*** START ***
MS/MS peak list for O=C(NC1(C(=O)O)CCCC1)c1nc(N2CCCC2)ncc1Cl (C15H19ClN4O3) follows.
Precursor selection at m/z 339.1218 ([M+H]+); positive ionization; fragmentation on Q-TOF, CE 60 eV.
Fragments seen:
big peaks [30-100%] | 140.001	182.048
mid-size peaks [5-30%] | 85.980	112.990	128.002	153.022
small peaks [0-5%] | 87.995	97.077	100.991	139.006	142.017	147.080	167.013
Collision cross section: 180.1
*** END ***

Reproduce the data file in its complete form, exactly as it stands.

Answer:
MS/MS peak list for O=C(NC1(C(=O)O)CCCC1)c1nc(N2CCCC2)ncc1Cl (C15H19ClN4O3) follows.
Precursor selection at m/z 339.1218 ([M+H]+); positive ionization; fragmentation on Q-TOF, CE 60 eV.
Fragments seen:
big peaks [30-100%] | 140.001	182.048
mid-size peaks [5-30%] | 85.980	112.990	128.002	153.022
small peaks [0-5%] | 87.995	97.077	100.991	139.006	142.017	147.080	167.013
Collision cross section: 180.1